• ‘Deirdre's mother Blanche is a poisonous old bat and the daughter Tracy is not only a bitch among bitches but what my dad would have called ‘a distasteful woman’ (let's leave it at that).’
    shrew, vixen, she-devil, hellcat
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    1. 2.1offensive A woman.
    2. 2.2A person who is completely subservient to another.
      • ‘It certainly should not come as a surprise that Cheney's bitch might bring it up.’
      • ‘They're just being Vince's little bitches.’
      • ‘Who's going to be the bitch now?’
      • ‘We're not totally against the idea, but only if he appears as Jar Jar's bitch.’
    3. 2.3US Used as a form of address.
      ‘I'm free, bitches!’
  • 3informal A difficult or unpleasant situation or thing.

    ‘working the night shift is a bitch’
    • ‘It's a bitch being so multi-talented - an ideal host, an excellent chef, a friend to the stars, a masterful party DJ.’
    • ‘I mean I know gas prices are high and you probably have taken out a second mortgage just to keep that thing running, but as they say - karma's a bitch, lady.’
    • ‘What a bitch, what an absolute and complete bitch.’
    • ‘Also, nightshifts are a bitch to write blogposts in.’
    complaint, moan, grumble, gripe, grouse, grouch
    nightmare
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  • 4informal A complaint.

    ‘my big bitch is that there's nothing new here’
    • ‘My chiefest bitch is neither the hardware nor the software nor the infrastructure have any feedback mechanism whatsoever.’
    complaint, moan, grumble, gripe, grouse, grouch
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verb

[NO OBJECT]informal
  • Make spitefully critical comments.

    ‘everybody was bitching about their colleagues’
    • ‘44% even bitch about girls in their group when they're not there… miaow!’
    • ‘It seems to me he would be better sorting outrages like this out rather than bitching about colleagues, dreaming up more schemes.’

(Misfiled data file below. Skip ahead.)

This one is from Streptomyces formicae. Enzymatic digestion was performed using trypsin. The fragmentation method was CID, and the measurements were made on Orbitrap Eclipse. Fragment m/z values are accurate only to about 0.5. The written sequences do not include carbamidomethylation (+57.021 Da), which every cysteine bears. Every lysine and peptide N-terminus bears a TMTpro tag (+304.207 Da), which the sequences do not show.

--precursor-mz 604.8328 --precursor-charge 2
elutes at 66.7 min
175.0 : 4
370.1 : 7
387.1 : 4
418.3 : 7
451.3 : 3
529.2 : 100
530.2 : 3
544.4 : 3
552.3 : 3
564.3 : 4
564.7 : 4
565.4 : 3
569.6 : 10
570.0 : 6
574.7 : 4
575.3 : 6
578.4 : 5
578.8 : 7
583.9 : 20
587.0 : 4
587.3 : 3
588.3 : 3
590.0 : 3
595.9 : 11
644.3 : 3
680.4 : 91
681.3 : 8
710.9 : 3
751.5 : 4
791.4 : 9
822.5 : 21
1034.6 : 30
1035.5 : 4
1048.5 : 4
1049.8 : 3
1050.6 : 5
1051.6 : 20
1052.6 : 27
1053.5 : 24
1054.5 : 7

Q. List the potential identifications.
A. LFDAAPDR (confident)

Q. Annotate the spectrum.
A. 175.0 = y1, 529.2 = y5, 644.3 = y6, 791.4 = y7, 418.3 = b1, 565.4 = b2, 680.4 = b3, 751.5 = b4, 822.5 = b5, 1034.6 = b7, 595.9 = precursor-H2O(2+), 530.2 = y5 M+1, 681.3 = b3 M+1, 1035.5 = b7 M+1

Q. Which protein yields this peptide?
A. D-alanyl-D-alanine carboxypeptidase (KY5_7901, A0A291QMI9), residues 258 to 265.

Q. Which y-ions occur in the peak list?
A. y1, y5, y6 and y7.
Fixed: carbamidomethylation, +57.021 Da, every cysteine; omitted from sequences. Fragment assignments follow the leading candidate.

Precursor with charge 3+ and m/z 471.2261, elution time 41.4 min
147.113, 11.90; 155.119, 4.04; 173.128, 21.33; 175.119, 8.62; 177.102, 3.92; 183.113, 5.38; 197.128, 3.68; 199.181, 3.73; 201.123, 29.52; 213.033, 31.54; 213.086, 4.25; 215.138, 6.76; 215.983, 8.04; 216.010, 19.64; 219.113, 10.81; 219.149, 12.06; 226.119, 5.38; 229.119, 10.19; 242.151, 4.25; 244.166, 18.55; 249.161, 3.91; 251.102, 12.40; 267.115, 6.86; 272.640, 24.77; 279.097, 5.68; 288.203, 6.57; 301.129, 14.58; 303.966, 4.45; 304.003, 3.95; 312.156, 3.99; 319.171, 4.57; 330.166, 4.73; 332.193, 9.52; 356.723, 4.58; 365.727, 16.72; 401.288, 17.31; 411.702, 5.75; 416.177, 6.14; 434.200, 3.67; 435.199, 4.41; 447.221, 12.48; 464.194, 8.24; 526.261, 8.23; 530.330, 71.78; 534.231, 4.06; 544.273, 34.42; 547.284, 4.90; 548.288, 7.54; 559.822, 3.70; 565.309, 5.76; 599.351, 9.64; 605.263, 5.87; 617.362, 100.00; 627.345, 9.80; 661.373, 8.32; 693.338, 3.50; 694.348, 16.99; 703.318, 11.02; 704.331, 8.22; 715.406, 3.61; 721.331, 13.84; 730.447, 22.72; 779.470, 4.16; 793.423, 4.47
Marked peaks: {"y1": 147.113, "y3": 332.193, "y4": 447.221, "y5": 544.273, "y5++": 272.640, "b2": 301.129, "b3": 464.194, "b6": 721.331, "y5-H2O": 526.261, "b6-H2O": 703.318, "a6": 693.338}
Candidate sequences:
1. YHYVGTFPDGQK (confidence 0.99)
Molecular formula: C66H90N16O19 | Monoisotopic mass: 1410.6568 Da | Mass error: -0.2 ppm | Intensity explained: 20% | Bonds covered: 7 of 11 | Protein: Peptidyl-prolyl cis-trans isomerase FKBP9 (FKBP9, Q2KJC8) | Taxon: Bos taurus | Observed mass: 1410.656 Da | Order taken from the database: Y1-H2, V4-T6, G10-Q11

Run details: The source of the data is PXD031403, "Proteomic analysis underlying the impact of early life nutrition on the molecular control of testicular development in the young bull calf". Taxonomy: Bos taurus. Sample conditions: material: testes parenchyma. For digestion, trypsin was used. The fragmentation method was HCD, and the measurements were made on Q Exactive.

• ‘I may bitch about her to friends, but I'm nothing but nice to her, because I find it impossible not to try to be a considerate roommate, even when I have a roommate who isn't.’
    • ‘I'm not going to bitch about my roommate, I promise.’
    • ‘The premise is that wealthy footballers are thick and self-absorbed, and that their spouses have little option but to while away long hours plotting affairs and bitching about each other.’
    • ‘She revealed plans to entertain herself in the house by bitching about the other housemates and said if her fellow housemates nominated her it would be for stirring things up.’
    • ‘And if you don't mind bitching about fellow group members, you can dine out on your traveller's tales for years to come.’
    • ‘So presumably she won't be doing what she did with the first film, bitching about it, changing her mind close to release and saying it's wonderful, then going on in interviews afterwards about how it really was rubbish after all.’
    • ‘Not being able to have a whinge about the cinema, how the coke is flat, how dire and cheesy the ads are, giggling over the trailers, bitching about the moron in the back row who took a laser pen to the cinema.’
    • ‘If I was in a wedding and someone cancelled, I would understand, but I would bitch about it behind their back, first.’
    • ‘They all bitch about each other - even Marco, Nadia, Emma and the Bunny Boiler bitch about people.’
    • ‘Your closest allies are from Europe, your closest ally is a pivotal member of the European Union, and yet to bitch about an entire people because of an internal political debate.’
    • ‘Turns out the real me is just an angry bitch who walks around bitching about people's eating habits.’
    • ‘I recalled a conversation the previous Christmas when he was one of a number of people bitching about certain colleagues who were blatantly carrying on despite being married to other people.’
    • ‘At his press conference yesterday, when he wasn't bitching about the UK he did find time to talk about the report, although he didn't say much.’
    • ‘So much for fancying each other, bitching about people, discussing the latest episode of Eastenders.’
    • ‘Joanna is discovered first in a filthy flat full of empty whisky bottles, dead flowers and cat litter, bitching about other actors.’
    • ‘Women do themselves no favours either by bitching about other women's bodily shortcomings.’
    • ‘It feels good to have taken a break and come together with some like-minded people (even it is a common fault of expats everywhere that they sit around tables bitching about the local population).’
    • ‘Two fairly upper-class grand dames watching - and bitching about - other people's dinner parties.’
    be spiteful about, criticize, find fault with, run down, cast aspersions on, speak ill of, slander, malign
    complain, moan, grumble, grouse, grouch, gripe
    whinge, knock, pull to pieces, take apart, do a hatchet job on
    bad-mouth, trash
    slag off, rubbish
    View synonyms

Origin

Old English bicce, of Germanic origin.

Pronunciation:

bitch

/bɪtʃ/